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Risk-based benefit-cost analysis of ecosystem-based disaster risk reduction with considerations of co-benefits, equity, and sustainability
Ecological Economics  (IF6.536),  Pub Date : 2022-05-19, DOI: 10.1016/j.ecolecon.2022.107462
Meenakshi Chabba, Mahadev G. Bhat, Juan Pablo Sarmiento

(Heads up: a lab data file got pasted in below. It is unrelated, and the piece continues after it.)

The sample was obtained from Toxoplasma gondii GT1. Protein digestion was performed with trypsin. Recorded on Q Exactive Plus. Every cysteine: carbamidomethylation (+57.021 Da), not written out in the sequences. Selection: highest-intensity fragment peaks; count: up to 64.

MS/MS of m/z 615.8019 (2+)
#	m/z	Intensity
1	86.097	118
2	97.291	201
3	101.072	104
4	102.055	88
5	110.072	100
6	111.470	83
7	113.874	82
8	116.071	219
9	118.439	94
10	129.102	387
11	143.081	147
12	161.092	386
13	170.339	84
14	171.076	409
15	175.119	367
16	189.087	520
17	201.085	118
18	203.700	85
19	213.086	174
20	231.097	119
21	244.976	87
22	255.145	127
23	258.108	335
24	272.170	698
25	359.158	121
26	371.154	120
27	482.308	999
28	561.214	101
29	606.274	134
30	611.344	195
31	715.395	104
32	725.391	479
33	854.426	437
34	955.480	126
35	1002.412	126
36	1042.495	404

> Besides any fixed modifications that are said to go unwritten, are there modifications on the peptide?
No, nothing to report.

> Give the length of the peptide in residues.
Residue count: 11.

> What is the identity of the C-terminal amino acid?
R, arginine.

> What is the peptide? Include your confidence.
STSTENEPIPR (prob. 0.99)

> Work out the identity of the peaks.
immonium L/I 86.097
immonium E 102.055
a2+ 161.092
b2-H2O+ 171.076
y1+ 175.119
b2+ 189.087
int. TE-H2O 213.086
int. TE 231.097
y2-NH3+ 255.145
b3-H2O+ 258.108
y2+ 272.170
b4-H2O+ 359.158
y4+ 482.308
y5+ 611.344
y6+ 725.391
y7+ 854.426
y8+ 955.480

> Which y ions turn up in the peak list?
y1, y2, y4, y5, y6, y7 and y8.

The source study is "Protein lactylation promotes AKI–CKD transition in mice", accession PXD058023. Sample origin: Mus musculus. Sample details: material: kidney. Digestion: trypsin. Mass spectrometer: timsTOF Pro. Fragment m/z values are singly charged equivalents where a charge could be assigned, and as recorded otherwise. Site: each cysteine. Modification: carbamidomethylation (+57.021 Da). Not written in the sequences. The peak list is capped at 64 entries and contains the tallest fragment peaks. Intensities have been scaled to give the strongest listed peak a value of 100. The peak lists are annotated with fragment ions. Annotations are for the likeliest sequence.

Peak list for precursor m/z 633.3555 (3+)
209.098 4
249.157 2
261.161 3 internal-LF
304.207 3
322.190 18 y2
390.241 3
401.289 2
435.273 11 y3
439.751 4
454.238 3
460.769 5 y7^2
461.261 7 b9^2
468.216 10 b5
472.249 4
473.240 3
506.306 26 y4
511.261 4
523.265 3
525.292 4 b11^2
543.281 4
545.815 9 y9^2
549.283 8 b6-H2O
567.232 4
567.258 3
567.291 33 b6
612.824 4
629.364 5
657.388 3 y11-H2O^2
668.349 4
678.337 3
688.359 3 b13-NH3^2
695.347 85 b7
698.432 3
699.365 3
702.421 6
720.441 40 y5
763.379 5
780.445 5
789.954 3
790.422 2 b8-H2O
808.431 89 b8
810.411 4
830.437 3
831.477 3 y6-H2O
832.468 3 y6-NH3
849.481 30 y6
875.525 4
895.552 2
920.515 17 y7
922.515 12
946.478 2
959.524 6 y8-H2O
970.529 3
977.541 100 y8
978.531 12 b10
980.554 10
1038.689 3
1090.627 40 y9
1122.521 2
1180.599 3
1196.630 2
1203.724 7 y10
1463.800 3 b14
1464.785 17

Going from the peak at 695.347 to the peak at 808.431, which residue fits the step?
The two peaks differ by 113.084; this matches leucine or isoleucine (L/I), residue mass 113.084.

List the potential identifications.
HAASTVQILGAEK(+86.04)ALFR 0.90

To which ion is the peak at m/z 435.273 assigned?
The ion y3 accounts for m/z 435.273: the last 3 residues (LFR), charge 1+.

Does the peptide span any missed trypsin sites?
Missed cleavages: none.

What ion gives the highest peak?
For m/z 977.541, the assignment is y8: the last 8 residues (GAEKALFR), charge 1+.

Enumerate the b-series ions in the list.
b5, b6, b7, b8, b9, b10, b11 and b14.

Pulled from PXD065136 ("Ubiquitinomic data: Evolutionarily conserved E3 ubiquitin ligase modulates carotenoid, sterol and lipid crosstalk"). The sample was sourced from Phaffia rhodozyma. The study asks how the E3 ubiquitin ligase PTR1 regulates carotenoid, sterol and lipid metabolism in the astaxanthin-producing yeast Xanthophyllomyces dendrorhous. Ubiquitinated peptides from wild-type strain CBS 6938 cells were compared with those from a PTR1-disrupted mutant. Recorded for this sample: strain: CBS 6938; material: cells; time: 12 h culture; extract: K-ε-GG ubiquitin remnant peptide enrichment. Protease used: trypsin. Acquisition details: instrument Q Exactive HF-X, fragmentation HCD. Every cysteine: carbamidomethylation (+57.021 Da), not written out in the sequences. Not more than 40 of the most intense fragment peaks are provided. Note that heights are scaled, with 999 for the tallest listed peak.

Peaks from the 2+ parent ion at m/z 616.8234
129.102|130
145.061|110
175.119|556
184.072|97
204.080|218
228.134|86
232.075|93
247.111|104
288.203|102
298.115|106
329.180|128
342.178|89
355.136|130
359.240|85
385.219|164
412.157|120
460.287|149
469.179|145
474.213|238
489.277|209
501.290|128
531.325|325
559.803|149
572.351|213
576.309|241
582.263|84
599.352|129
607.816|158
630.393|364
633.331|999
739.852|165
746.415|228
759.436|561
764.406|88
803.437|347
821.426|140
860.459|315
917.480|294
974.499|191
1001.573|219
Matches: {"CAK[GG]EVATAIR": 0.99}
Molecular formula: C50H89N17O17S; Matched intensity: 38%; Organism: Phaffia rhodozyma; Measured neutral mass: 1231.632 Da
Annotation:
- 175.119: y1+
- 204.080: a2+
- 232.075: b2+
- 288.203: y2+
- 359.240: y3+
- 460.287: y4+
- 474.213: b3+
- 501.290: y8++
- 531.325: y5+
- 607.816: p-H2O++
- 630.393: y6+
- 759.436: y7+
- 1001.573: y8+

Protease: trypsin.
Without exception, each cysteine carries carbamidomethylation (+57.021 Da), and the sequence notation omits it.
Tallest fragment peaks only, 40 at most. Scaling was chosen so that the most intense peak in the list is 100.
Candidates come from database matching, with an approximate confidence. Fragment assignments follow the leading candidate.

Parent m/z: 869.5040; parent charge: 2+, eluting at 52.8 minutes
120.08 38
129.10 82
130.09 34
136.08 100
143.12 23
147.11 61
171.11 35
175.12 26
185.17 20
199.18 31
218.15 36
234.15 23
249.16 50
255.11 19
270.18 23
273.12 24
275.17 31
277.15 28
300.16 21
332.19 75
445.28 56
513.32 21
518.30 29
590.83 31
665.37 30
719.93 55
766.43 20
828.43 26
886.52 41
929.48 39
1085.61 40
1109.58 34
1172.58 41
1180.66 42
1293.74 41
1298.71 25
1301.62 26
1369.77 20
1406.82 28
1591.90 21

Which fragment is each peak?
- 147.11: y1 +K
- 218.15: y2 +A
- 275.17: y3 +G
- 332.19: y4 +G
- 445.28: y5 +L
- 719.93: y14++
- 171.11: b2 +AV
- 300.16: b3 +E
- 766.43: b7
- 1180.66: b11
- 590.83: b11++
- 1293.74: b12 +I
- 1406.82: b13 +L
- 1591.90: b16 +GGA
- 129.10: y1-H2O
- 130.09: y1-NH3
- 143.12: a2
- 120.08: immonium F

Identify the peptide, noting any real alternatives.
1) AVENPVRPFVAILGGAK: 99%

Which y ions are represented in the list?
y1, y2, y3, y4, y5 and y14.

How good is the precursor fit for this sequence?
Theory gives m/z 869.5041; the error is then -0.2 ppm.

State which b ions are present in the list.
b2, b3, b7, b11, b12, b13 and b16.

Ecosystem-based disaster risk reduction (Eco-DRR) measures are gaining attention as creative solutions to reduce community vulnerability against risks while providing multiple co-benefits. We evaluate an Eco-DRR, an afforestation effort, Boca de Sapo (hereafter, BdS), in a marginalized community in peri-urban Lima where we perform household surveys and key informant interviews. To estimate the economic viability, we design a benefit-cost analysis (BCA) and include probabilistically estimated DRR benefits and place-based economic and non-market co-benefits representing stakeholder values. Accounting for income differences, we incorporate equity weights to estimate social welfare benefits. We then evaluate BdS impacts based on BCA results and stakeholder responses along broader sustainability dimensions, and benchmark the project's contribution to urban sustainability using two international frameworks. Household surveys revealed high concern for rockfall risk, and a double-bounded contingent valuation indicated an average household willingness to pay (WTP) of $3.44 ± 0.49/month for BdS maintenance. The equity-weighted risk-based BCA using Monte Carlo simulations indicated BdS was unviable considering DRR benefits with a Benefit-Cost Ratio (BCR) of 0.06 ± 0.08. BCR estimates increased to 1.18 ± 0.42 with incremental integration of tangible property rights co-benefits, and to 1.70 ± 0.59 with addition of WTP representing non-market co-benefits. Our findings demonstrate that inclusion of the multiple Eco-DRR place-based, socio-cultural, and ecological co-benefits with primary DRR benefits is critical as they generate substantial wellbeing impacts for communities. Adapting a sustainability lens revealed holistic Eco-DRR outcomes including access to public green spaces, social inclusion, stronger resource governance, and health and wellbeing benefits, highlighting areas for improvement and pathways for adaptive governance.